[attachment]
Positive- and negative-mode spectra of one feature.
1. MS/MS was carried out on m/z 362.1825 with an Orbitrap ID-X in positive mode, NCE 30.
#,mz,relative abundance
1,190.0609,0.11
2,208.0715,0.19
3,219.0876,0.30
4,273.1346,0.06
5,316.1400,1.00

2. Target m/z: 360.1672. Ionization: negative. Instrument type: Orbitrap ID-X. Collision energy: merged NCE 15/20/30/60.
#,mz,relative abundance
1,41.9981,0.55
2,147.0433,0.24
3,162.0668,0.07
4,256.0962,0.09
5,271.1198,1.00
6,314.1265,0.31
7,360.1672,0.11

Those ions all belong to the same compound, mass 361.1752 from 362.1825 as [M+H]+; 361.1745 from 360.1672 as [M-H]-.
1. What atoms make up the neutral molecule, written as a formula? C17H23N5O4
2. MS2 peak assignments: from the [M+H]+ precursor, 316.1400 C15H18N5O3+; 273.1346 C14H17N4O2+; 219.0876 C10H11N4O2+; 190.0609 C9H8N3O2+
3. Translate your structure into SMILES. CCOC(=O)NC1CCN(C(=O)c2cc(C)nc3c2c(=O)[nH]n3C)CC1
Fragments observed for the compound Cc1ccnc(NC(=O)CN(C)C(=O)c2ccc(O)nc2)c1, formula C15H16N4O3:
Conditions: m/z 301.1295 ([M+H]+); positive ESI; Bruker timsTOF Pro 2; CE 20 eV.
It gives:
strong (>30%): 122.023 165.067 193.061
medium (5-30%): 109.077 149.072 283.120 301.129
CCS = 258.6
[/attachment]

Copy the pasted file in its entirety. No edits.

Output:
Positive- and negative-mode spectra of one feature.
1. MS/MS was carried out on m/z 362.1825 with an Orbitrap ID-X in positive mode, NCE 30.
#,mz,relative abundance
1,190.0609,0.11
2,208.0715,0.19
3,219.0876,0.30
4,273.1346,0.06
5,316.1400,1.00

2. Target m/z: 360.1672. Ionization: negative. Instrument type: Orbitrap ID-X. Collision energy: merged NCE 15/20/30/60.
#,mz,relative abundance
1,41.9981,0.55
2,147.0433,0.24
3,162.0668,0.07
4,256.0962,0.09
5,271.1198,1.00
6,314.1265,0.31
7,360.1672,0.11

Those ions all belong to the same compound, mass 361.1752 from 362.1825 as [M+H]+; 361.1745 from 360.1672 as [M-H]-.
1. What atoms make up the neutral molecule, written as a formula? C17H23N5O4
2. MS2 peak assignments: from the [M+H]+ precursor, 316.1400 C15H18N5O3+; 273.1346 C14H17N4O2+; 219.0876 C10H11N4O2+; 190.0609 C9H8N3O2+
3. Translate your structure into SMILES. CCOC(=O)NC1CCN(C(=O)c2cc(C)nc3c2c(=O)[nH]n3C)CC1
Fragments observed for the compound Cc1ccnc(NC(=O)CN(C)C(=O)c2ccc(O)nc2)c1, formula C15H16N4O3:
Conditions: m/z 301.1295 ([M+H]+); positive ESI; Bruker timsTOF Pro 2; CE 20 eV.
It gives:
strong (>30%): 122.023 165.067 193.061
medium (5-30%): 109.077 149.072 283.120 301.129
CCS = 258.6